Our health and safety team inspects business premises and investigates accidents or complaints.

Our health and safety team inspects business premises and investigates accidents or complaints.

We have enforcement powers under the Health and Safety at Work Act 1974 to help us protect the health, safety and well-being of business employees and members of the public.

Our emphasis is on helping businesses to avoid significant risks by providing advice and guidance.  However,  we will use our enforcement powers to deal with those who put others at risk, particularly where they deliberately flout the law.

Health and safety enforcement powers

Section 20 of the Health and Safety at Work Act gives us the power to:

a. Enter the premises at any reasonable time - for example when someone is at the premises. We do not need a warrant to do this

b. Take with us a police constable

c. Take with us any other person who is authorised to be there, and any equipment required

d. Carry out an investigation and examination as necessary

e. Direct that a premises, or part of it, remains undisturbed, for as long as necessary

f. Take measurements, photographs or records as necessary

g. Take samples of articles, or substances in the premises or in the atmosphere

h. Dismantle, treat, or test any article likely to cause danger to health or safety. If possible, this will be in front of a responsible person

i. Take possession, or detain, any object or substance likely to cause danger to health or safety, so that it can be examined, prevented from being tampered with, or to keep as evidence

j. Require any person to answer and sign any declaration of truth

k. Require the business to produce copies of any documentation, computer records, etc and for us to be able to inspect and take copies of it

l. Require such facilities or assistance as necessary

m. Exercise any other power necessary to carry out our responsibilities

Health and safety improvement notices

Section 21 of the Health and Safety at Work Act give us additional powers.

Where the breach of the law is serious or persistent, we may issue an improvement notice to tell the duty holder to do something to comply with the law.

We will discuss the improvement notice and, if possible, resolve points of difference before serving it. The notice will say what needs to be done, why, and by when.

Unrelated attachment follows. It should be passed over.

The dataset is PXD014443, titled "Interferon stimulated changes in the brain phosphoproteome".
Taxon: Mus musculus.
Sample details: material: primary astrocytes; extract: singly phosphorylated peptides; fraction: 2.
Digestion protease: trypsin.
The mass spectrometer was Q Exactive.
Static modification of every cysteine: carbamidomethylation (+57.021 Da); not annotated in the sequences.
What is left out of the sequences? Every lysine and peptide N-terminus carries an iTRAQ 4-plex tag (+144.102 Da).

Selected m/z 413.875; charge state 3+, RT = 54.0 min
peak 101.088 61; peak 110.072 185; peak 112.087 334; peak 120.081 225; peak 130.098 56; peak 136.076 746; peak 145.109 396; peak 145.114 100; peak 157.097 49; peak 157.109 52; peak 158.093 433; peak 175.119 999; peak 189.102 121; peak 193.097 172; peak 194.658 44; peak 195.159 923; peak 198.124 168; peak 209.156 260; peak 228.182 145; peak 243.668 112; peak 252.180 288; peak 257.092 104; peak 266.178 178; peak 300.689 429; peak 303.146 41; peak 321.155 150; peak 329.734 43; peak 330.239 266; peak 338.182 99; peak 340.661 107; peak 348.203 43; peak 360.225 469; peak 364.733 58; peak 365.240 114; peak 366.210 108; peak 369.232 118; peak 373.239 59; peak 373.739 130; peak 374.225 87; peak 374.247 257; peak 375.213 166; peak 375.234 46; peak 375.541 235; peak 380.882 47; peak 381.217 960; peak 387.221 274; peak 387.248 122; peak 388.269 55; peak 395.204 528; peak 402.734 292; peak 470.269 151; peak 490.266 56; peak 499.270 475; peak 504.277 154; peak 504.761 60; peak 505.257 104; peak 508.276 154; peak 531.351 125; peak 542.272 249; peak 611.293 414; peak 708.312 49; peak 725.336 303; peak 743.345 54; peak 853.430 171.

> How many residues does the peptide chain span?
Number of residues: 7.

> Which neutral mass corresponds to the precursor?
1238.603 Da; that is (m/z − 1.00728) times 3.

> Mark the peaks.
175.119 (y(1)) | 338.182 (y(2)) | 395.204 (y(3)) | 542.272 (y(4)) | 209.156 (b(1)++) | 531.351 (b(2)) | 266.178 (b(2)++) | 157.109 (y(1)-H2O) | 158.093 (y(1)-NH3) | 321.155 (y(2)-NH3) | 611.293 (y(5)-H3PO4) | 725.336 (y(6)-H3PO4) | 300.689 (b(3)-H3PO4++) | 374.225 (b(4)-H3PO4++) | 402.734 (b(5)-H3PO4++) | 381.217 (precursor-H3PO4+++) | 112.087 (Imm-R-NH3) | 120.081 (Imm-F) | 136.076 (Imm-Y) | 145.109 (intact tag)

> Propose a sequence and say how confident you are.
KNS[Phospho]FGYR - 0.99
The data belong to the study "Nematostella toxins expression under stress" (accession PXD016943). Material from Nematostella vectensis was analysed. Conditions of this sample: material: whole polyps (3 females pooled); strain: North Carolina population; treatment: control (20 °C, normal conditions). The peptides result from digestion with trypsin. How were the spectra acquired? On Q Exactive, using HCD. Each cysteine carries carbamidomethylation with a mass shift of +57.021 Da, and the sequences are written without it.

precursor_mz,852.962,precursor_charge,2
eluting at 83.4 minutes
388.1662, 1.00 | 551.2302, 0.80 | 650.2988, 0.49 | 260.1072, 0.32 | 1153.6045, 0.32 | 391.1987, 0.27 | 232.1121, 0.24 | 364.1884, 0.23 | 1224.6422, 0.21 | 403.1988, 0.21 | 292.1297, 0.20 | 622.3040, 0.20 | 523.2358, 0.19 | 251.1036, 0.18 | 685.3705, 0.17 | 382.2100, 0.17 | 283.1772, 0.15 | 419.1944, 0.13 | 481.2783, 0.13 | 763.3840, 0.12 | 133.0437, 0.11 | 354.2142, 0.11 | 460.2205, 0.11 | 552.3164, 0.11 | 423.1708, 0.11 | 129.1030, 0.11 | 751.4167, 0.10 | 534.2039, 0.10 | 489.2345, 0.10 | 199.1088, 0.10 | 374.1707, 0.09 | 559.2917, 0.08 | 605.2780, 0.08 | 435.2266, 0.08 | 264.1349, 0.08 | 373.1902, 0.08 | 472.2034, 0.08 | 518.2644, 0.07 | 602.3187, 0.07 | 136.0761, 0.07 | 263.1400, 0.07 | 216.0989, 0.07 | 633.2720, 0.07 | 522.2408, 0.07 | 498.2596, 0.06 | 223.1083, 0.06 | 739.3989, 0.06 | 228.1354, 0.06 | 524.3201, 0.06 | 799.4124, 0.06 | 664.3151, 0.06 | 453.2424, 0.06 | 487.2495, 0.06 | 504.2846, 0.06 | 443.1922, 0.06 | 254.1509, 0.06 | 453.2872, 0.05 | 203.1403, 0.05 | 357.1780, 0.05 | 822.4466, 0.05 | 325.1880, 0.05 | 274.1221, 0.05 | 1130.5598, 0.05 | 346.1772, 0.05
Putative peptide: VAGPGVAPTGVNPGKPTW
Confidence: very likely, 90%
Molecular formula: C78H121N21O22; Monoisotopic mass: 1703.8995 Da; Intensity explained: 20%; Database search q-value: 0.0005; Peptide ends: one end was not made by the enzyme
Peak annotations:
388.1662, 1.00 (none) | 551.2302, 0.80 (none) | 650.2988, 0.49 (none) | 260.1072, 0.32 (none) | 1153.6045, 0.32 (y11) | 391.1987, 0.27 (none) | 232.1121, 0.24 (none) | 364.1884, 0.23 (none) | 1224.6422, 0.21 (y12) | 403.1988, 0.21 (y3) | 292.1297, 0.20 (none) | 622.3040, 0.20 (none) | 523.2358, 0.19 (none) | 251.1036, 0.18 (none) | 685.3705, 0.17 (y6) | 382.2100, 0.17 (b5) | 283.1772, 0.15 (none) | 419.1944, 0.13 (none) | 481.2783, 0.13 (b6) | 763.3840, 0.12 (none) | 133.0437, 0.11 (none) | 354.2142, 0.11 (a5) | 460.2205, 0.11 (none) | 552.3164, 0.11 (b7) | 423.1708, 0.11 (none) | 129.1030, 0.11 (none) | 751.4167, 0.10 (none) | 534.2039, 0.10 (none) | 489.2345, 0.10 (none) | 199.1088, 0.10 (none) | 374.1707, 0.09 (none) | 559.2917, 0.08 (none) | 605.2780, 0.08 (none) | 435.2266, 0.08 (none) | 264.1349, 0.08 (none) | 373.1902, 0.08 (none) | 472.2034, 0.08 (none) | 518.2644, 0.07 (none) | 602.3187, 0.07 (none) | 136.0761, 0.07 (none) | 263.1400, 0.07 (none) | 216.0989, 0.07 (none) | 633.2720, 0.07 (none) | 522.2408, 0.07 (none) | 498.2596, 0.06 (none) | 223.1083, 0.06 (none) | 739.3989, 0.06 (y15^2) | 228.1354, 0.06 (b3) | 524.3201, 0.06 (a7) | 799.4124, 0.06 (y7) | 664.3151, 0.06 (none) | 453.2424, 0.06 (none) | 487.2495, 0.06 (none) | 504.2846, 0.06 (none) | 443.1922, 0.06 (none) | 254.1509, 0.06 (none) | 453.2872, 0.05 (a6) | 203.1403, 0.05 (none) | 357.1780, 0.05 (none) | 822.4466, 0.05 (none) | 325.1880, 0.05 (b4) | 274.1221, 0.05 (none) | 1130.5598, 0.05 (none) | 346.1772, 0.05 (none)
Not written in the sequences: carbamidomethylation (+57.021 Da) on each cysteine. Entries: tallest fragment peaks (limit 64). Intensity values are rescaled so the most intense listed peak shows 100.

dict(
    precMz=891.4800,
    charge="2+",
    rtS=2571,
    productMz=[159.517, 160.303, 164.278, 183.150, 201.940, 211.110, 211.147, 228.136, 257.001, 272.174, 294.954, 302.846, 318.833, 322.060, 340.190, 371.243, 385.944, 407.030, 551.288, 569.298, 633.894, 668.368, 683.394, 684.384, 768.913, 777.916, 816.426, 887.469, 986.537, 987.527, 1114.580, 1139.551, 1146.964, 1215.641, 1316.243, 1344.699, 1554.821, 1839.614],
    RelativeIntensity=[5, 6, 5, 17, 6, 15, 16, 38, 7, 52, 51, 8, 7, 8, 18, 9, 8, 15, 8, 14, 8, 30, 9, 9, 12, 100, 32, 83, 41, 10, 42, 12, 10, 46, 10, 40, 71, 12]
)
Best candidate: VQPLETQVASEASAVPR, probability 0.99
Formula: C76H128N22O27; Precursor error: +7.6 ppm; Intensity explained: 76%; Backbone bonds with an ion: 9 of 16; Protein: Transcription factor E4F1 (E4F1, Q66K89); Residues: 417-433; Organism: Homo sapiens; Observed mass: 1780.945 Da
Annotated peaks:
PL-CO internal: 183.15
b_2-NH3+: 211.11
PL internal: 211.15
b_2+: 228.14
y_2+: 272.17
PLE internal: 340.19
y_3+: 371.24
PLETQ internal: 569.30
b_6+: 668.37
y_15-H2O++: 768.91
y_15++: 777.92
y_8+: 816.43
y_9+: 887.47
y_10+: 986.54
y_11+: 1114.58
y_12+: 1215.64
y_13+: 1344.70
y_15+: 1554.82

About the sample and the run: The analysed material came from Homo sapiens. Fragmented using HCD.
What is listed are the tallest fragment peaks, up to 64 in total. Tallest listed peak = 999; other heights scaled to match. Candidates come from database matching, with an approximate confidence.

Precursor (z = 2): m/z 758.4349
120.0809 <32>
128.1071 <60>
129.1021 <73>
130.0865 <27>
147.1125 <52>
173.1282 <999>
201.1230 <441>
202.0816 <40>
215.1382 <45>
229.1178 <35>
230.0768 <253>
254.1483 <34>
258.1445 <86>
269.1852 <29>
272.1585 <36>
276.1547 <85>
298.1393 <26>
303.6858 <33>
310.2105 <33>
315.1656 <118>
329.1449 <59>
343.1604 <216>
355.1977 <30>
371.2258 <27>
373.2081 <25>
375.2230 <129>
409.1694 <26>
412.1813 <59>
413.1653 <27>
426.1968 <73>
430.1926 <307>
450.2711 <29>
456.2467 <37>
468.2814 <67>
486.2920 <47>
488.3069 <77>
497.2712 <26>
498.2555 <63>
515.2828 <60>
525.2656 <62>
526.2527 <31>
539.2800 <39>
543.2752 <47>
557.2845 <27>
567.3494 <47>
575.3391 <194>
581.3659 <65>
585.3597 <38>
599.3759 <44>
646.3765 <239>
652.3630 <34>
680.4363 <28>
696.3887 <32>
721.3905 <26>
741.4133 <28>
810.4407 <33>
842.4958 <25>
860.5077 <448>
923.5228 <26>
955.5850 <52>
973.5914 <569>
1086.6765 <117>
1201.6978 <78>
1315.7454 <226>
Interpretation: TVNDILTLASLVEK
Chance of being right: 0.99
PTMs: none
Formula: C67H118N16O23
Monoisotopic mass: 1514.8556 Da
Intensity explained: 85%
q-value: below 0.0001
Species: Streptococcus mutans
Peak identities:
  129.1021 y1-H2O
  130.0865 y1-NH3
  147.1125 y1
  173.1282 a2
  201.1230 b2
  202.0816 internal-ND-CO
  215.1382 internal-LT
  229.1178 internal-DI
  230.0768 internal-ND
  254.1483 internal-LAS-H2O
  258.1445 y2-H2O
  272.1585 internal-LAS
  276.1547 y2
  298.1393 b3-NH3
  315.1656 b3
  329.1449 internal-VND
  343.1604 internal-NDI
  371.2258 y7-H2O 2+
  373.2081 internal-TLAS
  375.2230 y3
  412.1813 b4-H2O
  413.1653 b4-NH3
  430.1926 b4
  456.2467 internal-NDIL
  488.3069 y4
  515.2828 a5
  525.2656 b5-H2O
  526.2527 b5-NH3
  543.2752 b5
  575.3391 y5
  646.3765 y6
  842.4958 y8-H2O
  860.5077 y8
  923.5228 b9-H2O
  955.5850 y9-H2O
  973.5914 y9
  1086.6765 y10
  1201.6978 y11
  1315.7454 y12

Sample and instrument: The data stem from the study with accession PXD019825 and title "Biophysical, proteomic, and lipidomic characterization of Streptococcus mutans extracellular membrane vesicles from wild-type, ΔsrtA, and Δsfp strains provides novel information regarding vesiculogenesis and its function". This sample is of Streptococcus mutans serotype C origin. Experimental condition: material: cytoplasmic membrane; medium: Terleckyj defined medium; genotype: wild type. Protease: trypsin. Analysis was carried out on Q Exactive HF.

We will give you at least 21 days in which to resolve the problems. This also allows time to appeal the decision to an industrial tribunal if you want.. If the problems are not resolved, we can take further legal action.

Health and safety prohibition notices

Section 22 of the Health and Safety at Work Act gives us the power to issue a prohibition notice where an activity involves, or will involve, a risk of serious personal injury.

We can prohibit the activity immediately, or after a specified period, where you cannot resume the activity until you have taken remedial action.

The notice will explain why the action is necessary.

We will tell you in writing about the right of appeal to an industrial tribunal.

Seizure of objects or substances that could cause danger or personal injury

Section 25 of the Health and Safety at Work Act gives us the power to seize or destroy an object or substance if it is a cause of imminent danger or serious personal injury. This also relates to any plant and/or equipment on the premises, which we want to make safe by removing fuses or taking possession of keys to plant rooms etc.

If we decide to use our seizure powers, we will serve a notice soon after the event and tell you what action we have taken and why.

For more information about appealing a decision, please visit our health and safety appeals advice page.

Health and safety prosecutions

In some cases, we may consider that it is also necessary to prosecute a business.

Our decision on whether to prosecute will be informed by our Enforcement Policy, The Code for Crown Prosecutors and the Enforcement Management Model.

Health and safety penalties

Health and safety law gives the courts considerable scope for punishing offenders and deterring others. For example, failing to comply with an improvement or prohibition notice, or a court remedy order, carries a fine of up to £20,000, or six months' imprisonment, or both.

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